It’s the most common piece of advice that you hear seasoned writers tell the novices. It’s also one of the most important. It’s about not stopping at the moment to check the spelling of a word or to see if you are using it correctly. It’s about keeping the writing flow going and it takes time, effort and repeated practice. The most common method is to start with five or ten minutes. Some writers suggest doing 15-minute chunks. Others will tell you to just keep writing until the thoughts are all on the paper in front of you, (this can lead to a grocery list being thrown into the middle of a creative word vomit) and this is okay too.
It’s not just sitting down with a piece of paper or a keyboard and putting the words down, although it starts that way. Then it’s doing that over and over but with different ideas and objectives. It’s playful and fun and yet can still manage to be hard work. It takes practice and reading the works of others mixed with learning the ropes (and there are lots of writing ropes to learn). It’s creation fueled by inspiration. It’s learning to trust that part of your creative self and learning to be honest with your voice (writing what you mean versus what you think others want to hear).
It’s about writing even when you don’t want to because even with as much as I love it there are days where I just don’t want to. I at least write what has become a sort of diary which I have come to call my “morning dump”. I write these 750 words as fast as I can when I wake up in the morning and use that space to just vent or verbalize anything that I feel needs to be said. I do this for me only. I always feel like I start off the day with a clean slate that way. I use the program 750words.com because I like the feedback it gives at the end of each session as to where my mind is at for the day. I feel it gives me a sense of self-awareness and it gives me the opportunity to redirect my mindset if I am in a negative mood.
Keep writing. It’s how you get better. I don’t always reach my goals for writing every day but my agreement with myself is that if I don’t write like I should, I read instead. I think the combination keeps me balanced and gives me things to chew on when I am not writing. I believe writing reflects back to you ways you can work harder on becoming the best you that you can be and there is nothing wrong with a little self-improvement in the mix. It is an amazing thing to watch a person and their writing grow together (it is also a personally enjoyable thing to do).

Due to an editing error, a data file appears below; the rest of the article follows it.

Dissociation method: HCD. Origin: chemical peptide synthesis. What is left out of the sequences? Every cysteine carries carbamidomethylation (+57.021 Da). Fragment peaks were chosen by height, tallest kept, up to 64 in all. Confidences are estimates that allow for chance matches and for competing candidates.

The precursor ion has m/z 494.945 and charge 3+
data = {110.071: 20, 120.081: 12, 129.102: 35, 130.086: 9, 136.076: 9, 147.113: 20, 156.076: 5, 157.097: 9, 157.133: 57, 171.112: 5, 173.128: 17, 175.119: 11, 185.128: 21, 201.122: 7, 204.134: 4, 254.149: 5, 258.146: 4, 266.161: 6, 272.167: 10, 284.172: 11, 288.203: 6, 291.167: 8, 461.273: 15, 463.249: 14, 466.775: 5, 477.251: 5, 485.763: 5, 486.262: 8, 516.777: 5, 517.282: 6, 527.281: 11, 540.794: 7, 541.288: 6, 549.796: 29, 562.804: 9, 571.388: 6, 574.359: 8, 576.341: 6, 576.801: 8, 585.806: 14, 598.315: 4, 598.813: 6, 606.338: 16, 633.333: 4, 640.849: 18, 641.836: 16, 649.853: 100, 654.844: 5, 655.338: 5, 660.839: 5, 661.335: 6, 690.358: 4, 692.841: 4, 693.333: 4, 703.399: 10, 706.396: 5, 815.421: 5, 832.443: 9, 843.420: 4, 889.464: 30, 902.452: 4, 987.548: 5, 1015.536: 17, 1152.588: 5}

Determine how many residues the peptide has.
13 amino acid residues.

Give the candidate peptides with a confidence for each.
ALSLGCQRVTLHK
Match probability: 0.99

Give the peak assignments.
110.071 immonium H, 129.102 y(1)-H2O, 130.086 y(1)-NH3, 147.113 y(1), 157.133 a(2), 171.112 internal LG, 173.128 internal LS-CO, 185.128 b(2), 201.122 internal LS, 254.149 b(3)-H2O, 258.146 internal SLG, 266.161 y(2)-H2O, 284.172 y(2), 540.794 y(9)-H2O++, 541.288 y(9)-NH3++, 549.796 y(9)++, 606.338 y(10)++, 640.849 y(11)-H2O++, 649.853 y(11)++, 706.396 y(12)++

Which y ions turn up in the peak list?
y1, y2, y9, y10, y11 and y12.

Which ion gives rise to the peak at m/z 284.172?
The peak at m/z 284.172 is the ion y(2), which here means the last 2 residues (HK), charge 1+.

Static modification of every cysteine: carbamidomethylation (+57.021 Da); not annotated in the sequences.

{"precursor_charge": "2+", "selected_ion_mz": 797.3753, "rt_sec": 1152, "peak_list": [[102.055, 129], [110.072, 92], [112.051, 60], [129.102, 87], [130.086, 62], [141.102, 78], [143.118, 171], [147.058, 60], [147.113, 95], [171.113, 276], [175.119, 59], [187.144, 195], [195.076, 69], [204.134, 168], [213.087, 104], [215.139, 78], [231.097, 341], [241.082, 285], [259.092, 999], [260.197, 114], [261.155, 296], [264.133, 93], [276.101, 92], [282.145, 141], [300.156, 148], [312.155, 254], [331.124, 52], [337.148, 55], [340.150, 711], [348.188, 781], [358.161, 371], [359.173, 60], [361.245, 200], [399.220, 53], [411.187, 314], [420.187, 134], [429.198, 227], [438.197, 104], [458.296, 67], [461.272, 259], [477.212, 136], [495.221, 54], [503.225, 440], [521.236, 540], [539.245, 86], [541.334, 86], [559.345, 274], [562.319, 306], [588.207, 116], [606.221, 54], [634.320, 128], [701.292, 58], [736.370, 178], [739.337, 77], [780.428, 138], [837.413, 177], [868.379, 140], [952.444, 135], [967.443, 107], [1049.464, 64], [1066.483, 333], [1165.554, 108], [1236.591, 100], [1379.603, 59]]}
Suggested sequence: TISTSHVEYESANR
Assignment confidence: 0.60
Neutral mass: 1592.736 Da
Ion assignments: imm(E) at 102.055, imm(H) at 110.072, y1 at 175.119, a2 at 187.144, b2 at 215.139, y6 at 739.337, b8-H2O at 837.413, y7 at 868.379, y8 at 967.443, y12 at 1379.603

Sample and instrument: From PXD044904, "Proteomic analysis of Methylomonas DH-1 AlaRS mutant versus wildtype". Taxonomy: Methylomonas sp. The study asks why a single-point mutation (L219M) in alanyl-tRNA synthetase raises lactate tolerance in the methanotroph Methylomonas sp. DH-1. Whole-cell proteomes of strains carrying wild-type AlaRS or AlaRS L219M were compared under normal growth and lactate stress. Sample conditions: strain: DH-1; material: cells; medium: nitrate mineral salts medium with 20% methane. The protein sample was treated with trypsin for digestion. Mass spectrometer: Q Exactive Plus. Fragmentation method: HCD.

Don’t stop writing. I love it when after someone reads something I wrote and they lock eyes with me and tell me this. “Don’t ever stop writing.” To me, writing has become such a strong and stable part of my life that I can’t imagine living without it. My dream is to write for a living and while I am unsure if this dream will ever come true, I know I will write even if I never get published. I will write for the handful of people who have begged me to keep going and for myself, always for myself.
I am not a perfect person and have made plenty of mistakes. The only mistakes I continuously regret are the times when I stopped writing. I regret that wasted time, the words I did not write. When I look back at old stuff I have written I cringe sometimes but often enough I find a glimmer of a phrase or an idea that was good. I also love to see how far I have come over the course of this journey and looking at older works is beneficial.
Fix what you write. I used to be terrified of the editing process. Over the years, there were editors that I met that wowed me. What I didn’t realize was that my limited experience prevented me from being able to edit a piece effectively. I still struggle with this one from time to time. I am more free with putting things down rather than asking myself why or looking deeper. I am learning how important editing is…however … not until the story is written entirely. You can’t edit the first draft until you have the first draft.
Then there is the sharing. Oh, one of the hardest parts. To become so vulnerable as to share these intimate thoughts, ideas or stories. What will people say? Will it be awful? Will they like what I wrote? Do I like what I have written? How can I make it better? What will happen next? That is the question that helps me finish. When I feel the settling that signals the end, I will still try to keep writing. With the help of good readers, I go back in and hope that I can make the story better with the next round of edits.
Keep writing. Then there is the final piece. The submissions or the putting a story to bed. Yikes. Scary stuff. Waiting to see what they will say about my work if anything. Will they like it? Did I send it to the right place for that particular story? Will they publish it or reject it? I try not to worry about what could have been better until I see if I have found it a home first. With the pieces I put to bed, I keep them in a “cuts” folder on my computer for now. Either way, my goal to send my pieces to find their new homes, wherever they may be. This last piece has become as important to me as the entire writing process.
So I keep writing and I don’t stop.